View main entry Transcript appears after the break. Love and special thanks to Cindi for making this a fun one!
If the Evil Dead movies have contributed one thing to our appreciation of film aesthetics, it is to make us consider the boundary between what's funny and what's scary.
one factor influencing this project is raimi's propensity towards film school tendencies to show off as many ain't it cool techniques as he can, a tendency which was already present in the first evil dead, and is even more pronounced here, thanks to a substantially larger budget (though still a fraction of what horror movies cost today).
by the time we get to evil dead 2, this need for constant violent stimulation easily slips into farce, but credit sam raimi for not suppressing what comes naturally to him.
there's a great stretch in the middle of this film where each moment seems to swing the film back and forth between laughter and terror. so we go from texas chainsaw massacre to tex avery in just a matter of moments.
And enough can't be said of Bruce Campbell's malleable performance, who seems to rotate between Elmer Fudd, Daffy Duck and Jack Nicholson in the Shining.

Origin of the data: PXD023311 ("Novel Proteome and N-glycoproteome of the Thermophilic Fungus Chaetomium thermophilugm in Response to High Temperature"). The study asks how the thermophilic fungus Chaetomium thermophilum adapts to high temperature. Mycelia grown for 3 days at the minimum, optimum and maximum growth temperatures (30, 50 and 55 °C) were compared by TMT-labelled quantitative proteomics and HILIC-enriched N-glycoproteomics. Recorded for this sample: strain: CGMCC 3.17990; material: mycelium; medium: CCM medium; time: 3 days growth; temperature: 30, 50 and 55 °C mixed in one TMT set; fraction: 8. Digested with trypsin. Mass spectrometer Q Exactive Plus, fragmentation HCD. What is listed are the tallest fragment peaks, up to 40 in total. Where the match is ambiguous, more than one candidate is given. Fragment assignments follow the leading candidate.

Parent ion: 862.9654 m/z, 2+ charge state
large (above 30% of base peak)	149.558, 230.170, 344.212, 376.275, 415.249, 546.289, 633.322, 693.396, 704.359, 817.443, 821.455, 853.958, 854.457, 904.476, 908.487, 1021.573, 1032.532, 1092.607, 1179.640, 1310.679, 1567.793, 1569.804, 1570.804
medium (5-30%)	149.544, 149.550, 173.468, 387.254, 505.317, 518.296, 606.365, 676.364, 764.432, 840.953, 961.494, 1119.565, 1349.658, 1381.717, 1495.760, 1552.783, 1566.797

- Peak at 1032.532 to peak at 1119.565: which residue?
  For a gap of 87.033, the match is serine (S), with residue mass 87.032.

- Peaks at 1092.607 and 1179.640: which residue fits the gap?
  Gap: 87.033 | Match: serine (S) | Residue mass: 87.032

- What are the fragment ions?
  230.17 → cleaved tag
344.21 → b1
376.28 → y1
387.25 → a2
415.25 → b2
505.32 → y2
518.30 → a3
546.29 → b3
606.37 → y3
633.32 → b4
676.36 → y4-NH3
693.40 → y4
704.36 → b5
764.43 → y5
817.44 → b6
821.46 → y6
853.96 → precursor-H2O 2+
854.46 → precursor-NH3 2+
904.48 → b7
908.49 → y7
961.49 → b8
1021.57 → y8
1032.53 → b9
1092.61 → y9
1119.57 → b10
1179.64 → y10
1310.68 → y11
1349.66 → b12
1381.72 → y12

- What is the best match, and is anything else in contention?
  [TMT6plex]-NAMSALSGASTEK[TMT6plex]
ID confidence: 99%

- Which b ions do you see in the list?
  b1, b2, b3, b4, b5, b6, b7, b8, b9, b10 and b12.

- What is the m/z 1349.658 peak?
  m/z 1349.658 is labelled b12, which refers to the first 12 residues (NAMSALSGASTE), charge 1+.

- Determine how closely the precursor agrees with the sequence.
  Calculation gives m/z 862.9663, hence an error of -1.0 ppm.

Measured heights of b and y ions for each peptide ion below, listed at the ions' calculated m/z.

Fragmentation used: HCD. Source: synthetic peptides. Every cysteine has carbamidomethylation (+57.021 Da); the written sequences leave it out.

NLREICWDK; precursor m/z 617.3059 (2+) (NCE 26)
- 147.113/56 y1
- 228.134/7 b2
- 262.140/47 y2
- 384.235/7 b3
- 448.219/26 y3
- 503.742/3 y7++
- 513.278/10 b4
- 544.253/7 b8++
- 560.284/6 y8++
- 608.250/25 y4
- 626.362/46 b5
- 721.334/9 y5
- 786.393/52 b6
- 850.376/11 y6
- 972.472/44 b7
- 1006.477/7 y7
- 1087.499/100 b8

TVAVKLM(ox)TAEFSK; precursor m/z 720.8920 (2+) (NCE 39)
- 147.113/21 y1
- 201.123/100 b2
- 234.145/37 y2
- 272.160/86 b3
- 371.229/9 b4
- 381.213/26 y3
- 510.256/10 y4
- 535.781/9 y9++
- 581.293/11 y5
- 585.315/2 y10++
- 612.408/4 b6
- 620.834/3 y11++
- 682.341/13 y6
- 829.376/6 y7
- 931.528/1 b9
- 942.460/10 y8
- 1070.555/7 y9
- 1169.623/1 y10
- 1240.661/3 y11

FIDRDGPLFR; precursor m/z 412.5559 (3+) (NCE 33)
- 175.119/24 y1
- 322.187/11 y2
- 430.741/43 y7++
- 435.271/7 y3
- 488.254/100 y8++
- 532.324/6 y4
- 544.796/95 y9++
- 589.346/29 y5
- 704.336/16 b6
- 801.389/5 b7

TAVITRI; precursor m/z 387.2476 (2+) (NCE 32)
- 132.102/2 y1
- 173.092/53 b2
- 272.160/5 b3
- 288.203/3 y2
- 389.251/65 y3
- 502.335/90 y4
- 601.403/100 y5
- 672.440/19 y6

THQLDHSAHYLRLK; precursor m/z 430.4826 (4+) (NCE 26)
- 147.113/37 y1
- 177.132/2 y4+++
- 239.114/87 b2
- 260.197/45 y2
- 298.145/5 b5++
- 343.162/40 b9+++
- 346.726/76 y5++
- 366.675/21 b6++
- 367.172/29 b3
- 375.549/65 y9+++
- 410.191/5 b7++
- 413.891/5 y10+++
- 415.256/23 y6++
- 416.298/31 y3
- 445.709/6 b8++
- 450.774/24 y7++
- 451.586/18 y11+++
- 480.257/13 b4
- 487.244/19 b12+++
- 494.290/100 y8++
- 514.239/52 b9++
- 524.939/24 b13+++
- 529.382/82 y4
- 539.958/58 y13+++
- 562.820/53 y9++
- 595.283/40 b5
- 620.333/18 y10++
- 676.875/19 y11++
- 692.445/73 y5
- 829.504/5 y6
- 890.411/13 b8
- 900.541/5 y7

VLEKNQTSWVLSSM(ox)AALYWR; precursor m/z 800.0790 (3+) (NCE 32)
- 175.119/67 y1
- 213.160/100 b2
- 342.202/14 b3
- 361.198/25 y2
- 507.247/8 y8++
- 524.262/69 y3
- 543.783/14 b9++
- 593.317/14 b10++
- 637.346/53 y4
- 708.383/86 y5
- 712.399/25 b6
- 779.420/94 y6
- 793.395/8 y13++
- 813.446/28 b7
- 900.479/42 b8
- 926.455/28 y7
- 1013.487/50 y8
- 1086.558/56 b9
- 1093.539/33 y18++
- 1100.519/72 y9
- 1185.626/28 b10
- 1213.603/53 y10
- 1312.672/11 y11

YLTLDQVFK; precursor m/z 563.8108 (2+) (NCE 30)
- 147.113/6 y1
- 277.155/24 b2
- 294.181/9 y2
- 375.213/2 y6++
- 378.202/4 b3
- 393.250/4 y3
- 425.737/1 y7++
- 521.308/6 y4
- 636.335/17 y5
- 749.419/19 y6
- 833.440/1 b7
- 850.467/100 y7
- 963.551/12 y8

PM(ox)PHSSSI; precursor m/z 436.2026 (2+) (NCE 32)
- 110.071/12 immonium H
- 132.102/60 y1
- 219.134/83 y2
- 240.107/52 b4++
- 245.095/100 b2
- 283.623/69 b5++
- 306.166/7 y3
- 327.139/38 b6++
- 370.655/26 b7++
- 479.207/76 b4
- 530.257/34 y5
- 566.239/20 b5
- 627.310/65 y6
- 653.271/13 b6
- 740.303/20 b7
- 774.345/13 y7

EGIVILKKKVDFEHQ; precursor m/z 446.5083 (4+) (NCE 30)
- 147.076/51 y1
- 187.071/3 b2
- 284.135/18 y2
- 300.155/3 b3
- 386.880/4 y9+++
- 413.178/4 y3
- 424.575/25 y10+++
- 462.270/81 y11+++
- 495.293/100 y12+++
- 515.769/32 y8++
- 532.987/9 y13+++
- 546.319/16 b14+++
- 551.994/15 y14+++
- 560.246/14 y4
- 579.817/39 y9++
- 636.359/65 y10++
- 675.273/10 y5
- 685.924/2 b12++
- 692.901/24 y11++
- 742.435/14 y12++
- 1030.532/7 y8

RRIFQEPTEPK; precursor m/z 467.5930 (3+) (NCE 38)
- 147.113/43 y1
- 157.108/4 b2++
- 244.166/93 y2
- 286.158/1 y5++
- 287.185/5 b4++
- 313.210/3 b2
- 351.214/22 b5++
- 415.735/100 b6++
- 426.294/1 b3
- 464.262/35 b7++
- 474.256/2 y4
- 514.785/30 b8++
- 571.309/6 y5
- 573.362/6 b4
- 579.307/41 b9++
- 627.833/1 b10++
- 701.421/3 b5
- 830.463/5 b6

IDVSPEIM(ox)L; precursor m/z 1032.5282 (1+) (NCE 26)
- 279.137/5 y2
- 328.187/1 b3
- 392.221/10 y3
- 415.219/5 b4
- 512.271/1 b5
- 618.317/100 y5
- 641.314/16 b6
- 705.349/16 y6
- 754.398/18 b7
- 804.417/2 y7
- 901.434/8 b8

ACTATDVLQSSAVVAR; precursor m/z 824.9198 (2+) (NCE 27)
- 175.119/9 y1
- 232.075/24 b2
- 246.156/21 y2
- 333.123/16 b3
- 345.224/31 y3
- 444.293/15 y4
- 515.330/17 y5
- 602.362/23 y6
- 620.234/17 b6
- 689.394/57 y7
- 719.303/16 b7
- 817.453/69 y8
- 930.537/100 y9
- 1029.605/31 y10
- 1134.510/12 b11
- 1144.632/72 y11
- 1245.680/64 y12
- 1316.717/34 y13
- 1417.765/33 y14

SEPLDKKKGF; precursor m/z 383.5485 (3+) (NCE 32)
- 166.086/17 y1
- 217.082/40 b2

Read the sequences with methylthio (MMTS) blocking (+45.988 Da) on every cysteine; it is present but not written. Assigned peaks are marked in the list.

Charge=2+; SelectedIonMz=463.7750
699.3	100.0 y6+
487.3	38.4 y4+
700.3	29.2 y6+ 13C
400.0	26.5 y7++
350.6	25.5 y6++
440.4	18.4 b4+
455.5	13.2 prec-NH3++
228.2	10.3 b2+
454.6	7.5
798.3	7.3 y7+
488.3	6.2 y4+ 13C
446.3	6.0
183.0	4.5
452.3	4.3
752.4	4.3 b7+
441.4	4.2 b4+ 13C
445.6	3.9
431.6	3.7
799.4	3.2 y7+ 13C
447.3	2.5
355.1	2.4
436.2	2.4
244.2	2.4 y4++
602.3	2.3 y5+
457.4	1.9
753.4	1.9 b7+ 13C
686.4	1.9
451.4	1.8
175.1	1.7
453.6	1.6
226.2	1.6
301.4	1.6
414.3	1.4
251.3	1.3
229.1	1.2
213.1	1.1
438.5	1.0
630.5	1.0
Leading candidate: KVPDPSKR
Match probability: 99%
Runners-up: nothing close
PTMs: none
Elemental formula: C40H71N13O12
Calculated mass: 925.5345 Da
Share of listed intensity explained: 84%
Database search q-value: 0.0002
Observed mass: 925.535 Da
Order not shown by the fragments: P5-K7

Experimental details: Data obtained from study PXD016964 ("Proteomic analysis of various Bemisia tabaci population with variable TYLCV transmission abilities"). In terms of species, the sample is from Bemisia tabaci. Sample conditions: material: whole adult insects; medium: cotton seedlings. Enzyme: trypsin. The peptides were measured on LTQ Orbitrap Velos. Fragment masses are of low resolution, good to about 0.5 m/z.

This explosion of blood is so hyperbolic that it buries the horror effect two layers down in our spectatorial response, beneath being a special effects marvel and an absurdist aesthetic object.
But one thing that's great about Evil Dead is that it can be disturbing in the most unexpected moments.
Just as it can weight the scale towards horror so much that it tips over into comedy, the opposite is true.
And so you have this sequence of sheer giddy hilarity, and the longer it plays out, the more disturbing it gets.
Raimi directed Campbell to modulate his laughter into screams of terror by the end of this tracking shot, and that's what he does.
And with the shotgun blasts its over... and we're given just a moment to reflect on the unease underlying our laughter.